HUD Secretary says Smith & Wesson could be conspiracy target
WASHINGTON (CNN) -- The Department of Housing and Urban Development has asked the Justice Department to investigate reports of a possible "conspiracy" of gun manufacturers to punish Smith & Wesson for the company's decision to sign an accord to produce safer guns in an effort to avoid government lawsuits.
Local, state and federal government officials who are part of the Communities for Safer Guns Coalition met last week and reported anecdotal evidence that might "suggest a conspiracy among manufacturers to put Smith & Wesson out of business," said HUD Secretary Andrew Cuomo at a news conference Friday.
"You can't pressure a company or try to put a company out of business as a conspiracy of other companies," he said.
Justice spokeswoman Gina Talamona confirmed the department is "reviewing the matter."
Smith & Wesson, the nation's largest gun manufacturer, signed an agreement March 17 to install gun locks and other child-safety devices on all guns, and to introduce "smart-gun" technology in all newly designed handguns. The company also agreed to impose marketing and distribution rules on retailers who carry its wares, as ways to keep guns from children and criminals.
Smith & Wesson also promised to put a hidden, second serial number on handguns to make them easier to trace.
In exchange, the city governments signing the settlement agreed to drop the lawsuits they filed against the company to recover costs associated with gun violence, and the federal government agreed not to file its own lawsuit.
Cuomo said the gun industry and the National Rifle Association were surprised at the settlement, and are "panicked" that tougher safety rules are on the way.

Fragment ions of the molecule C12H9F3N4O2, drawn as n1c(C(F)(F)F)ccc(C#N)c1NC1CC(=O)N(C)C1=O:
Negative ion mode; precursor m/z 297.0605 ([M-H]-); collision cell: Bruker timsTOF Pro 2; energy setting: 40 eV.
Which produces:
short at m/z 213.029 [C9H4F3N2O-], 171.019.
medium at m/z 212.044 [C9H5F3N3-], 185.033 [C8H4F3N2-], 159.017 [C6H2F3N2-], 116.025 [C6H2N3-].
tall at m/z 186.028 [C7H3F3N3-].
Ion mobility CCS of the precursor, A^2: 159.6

Besides the federal government, Cuomo said the attorneys general in Connecticut, Maryland and New York are looking into the reports as well. The possibility of a boycott was first reported by The New York Times earlier this week.
Cuomo also used the news conference to rally consumer and government support for Smith & Wesson and other manufacturers who may choose to participate in the responsibility standards outlined in the accord.
Nearly 70 jurisdictions have now added the standards to contract specifications when placing bids for police weapons. Cuomo said police sales comprise about 25 to 30 percent of the annual market for new guns.
Smith & Wesson's decision to sign the agreement was criticized by the NRA and other gun groups. Two other gun manufacturers, Browning and Glock Inc., have declined to sign onto the accord.
Glock refused to sign on because the company wanted the right to make its business decisions without any interference from the government, said Paul Jannuzzo, Glock vice president and general counsel.
Browning is a defendant in a number of lawsuits filed by cities and counties on the grounds that gun makers and dealers do not take the necessary precautions to ensure the firearms they sell are safe.
"In my estimation, (Smith & Wesson) has been politically drug into giving away their own rights, the rights of everyone in the industry, the rights of licensed gun dealers and the rights of law-abiding gun owners," said Rich Bauter, vice president of Browning.